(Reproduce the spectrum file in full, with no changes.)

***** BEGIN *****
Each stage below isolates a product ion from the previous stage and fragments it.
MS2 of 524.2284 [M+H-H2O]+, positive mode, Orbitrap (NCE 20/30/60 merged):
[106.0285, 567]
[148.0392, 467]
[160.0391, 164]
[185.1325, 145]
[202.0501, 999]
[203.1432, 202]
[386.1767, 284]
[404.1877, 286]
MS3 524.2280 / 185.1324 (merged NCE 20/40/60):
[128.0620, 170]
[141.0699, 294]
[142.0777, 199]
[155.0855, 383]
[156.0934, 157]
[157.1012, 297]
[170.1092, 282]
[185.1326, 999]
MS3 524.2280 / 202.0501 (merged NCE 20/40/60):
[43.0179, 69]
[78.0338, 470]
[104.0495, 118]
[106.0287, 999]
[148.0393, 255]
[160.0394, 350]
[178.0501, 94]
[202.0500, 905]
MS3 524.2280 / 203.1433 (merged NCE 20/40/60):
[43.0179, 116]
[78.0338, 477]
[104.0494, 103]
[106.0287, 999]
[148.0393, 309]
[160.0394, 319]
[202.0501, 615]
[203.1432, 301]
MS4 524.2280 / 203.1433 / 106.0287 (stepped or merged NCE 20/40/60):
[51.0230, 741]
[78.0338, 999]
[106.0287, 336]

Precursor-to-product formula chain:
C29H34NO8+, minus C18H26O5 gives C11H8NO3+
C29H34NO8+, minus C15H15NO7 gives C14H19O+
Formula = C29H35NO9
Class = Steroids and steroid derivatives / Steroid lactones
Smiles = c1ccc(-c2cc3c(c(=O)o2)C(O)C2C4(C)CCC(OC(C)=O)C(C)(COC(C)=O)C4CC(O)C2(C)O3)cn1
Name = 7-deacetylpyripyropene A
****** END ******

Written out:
Each stage below isolates a product ion from the previous stage and fragments it.
MS2 of 524.2284 [M+H-H2O]+, positive mode, Orbitrap (NCE 20/30/60 merged):
[106.0285, 567]
[148.0392, 467]
[160.0391, 164]
[185.1325, 145]
[202.0501, 999]
[203.1432, 202]
[386.1767, 284]
[404.1877, 286]
MS3 524.2280 / 185.1324 (merged NCE 20/40/60):
[128.0620, 170]
[141.0699, 294]
[142.0777, 199]
[155.0855, 383]
[156.0934, 157]
[157.1012, 297]
[170.1092, 282]
[185.1326, 999]
MS3 524.2280 / 202.0501 (merged NCE 20/40/60):
[43.0179, 69]
[78.0338, 470]
[104.0495, 118]
[106.0287, 999]
[148.0393, 255]
[160.0394, 350]
[178.0501, 94]
[202.0500, 905]
MS3 524.2280 / 203.1433 (merged NCE 20/40/60):
[43.0179, 116]
[78.0338, 477]
[104.0494, 103]
[106.0287, 999]
[148.0393, 309]
[160.0394, 319]
[202.0501, 615]
[203.1432, 301]
MS4 524.2280 / 203.1433 / 106.0287 (stepped or merged NCE 20/40/60):
[51.0230, 741]
[78.0338, 999]
[106.0287, 336]

Precursor-to-product formula chain:
C29H34NO8+, minus C18H26O5 gives C11H8NO3+
C29H34NO8+, minus C15H15NO7 gives C14H19O+
Formula = C29H35NO9
Class = Steroids and steroid derivatives / Steroid lactones
Smiles = c1ccc(-c2cc3c(c(=O)o2)C(O)C2C4(C)CCC(OC(C)=O)C(C)(COC(C)=O)C4CC(O)C2(C)O3)cn1
Name = 7-deacetylpyripyropene A